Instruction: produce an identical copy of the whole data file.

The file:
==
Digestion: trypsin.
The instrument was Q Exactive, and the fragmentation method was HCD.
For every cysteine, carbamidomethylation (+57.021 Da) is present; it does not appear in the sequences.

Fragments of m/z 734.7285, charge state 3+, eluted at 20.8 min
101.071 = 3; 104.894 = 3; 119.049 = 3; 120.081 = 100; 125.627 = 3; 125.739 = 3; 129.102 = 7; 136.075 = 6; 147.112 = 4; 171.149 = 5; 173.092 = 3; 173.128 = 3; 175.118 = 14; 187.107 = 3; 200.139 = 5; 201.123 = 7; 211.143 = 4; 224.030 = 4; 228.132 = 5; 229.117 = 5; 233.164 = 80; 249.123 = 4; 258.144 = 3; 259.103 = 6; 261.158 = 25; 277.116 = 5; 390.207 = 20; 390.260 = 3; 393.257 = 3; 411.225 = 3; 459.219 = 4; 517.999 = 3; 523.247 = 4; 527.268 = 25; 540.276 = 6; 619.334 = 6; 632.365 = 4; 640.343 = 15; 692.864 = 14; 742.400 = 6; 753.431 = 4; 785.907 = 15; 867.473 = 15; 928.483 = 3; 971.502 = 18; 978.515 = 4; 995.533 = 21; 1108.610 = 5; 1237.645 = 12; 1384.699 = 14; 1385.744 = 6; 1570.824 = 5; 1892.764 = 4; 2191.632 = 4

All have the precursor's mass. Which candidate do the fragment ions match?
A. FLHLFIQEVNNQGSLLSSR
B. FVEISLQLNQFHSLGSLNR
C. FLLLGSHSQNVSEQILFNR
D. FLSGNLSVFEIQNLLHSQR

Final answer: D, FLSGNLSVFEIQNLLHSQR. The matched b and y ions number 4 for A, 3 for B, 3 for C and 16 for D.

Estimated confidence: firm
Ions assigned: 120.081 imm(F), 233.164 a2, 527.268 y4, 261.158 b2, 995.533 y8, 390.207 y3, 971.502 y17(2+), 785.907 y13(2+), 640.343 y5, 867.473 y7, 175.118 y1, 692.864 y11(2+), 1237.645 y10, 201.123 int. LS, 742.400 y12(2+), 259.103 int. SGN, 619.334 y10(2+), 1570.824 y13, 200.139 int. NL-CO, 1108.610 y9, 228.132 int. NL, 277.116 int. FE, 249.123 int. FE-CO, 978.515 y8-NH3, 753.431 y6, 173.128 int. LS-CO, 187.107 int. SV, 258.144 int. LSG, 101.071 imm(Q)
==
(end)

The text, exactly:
Digestion: trypsin.
The instrument was Q Exactive, and the fragmentation method was HCD.
For every cysteine, carbamidomethylation (+57.021 Da) is present; it does not appear in the sequences.

Fragments of m/z 734.7285, charge state 3+, eluted at 20.8 min
101.071 = 3; 104.894 = 3; 119.049 = 3; 120.081 = 100; 125.627 = 3; 125.739 = 3; 129.102 = 7; 136.075 = 6; 147.112 = 4; 171.149 = 5; 173.092 = 3; 173.128 = 3; 175.118 = 14; 187.107 = 3; 200.139 = 5; 201.123 = 7; 211.143 = 4; 224.030 = 4; 228.132 = 5; 229.117 = 5; 233.164 = 80; 249.123 = 4; 258.144 = 3; 259.103 = 6; 261.158 = 25; 277.116 = 5; 390.207 = 20; 390.260 = 3; 393.257 = 3; 411.225 = 3; 459.219 = 4; 517.999 = 3; 523.247 = 4; 527.268 = 25; 540.276 = 6; 619.334 = 6; 632.365 = 4; 640.343 = 15; 692.864 = 14; 742.400 = 6; 753.431 = 4; 785.907 = 15; 867.473 = 15; 928.483 = 3; 971.502 = 18; 978.515 = 4; 995.533 = 21; 1108.610 = 5; 1237.645 = 12; 1384.699 = 14; 1385.744 = 6; 1570.824 = 5; 1892.764 = 4; 2191.632 = 4

All have the precursor's mass. Which candidate do the fragment ions match?
A. FLHLFIQEVNNQGSLLSSR
B. FVEISLQLNQFHSLGSLNR
C. FLLLGSHSQNVSEQILFNR
D. FLSGNLSVFEIQNLLHSQR

Final answer: D, FLSGNLSVFEIQNLLHSQR. The matched b and y ions number 4 for A, 3 for B, 3 for C and 16 for D.

Estimated confidence: firm
Ions assigned: 120.081 imm(F), 233.164 a2, 527.268 y4, 261.158 b2, 995.533 y8, 390.207 y3, 971.502 y17(2+), 785.907 y13(2+), 640.343 y5, 867.473 y7, 175.118 y1, 692.864 y11(2+), 1237.645 y10, 201.123 int. LS, 742.400 y12(2+), 259.103 int. SGN, 619.334 y10(2+), 1570.824 y13, 200.139 int. NL-CO, 1108.610 y9, 228.132 int. NL, 277.116 int. FE, 249.123 int. FE-CO, 978.515 y8-NH3, 753.431 y6, 173.128 int. LS-CO, 187.107 int. SV, 258.144 int. LSG, 101.071 imm(Q)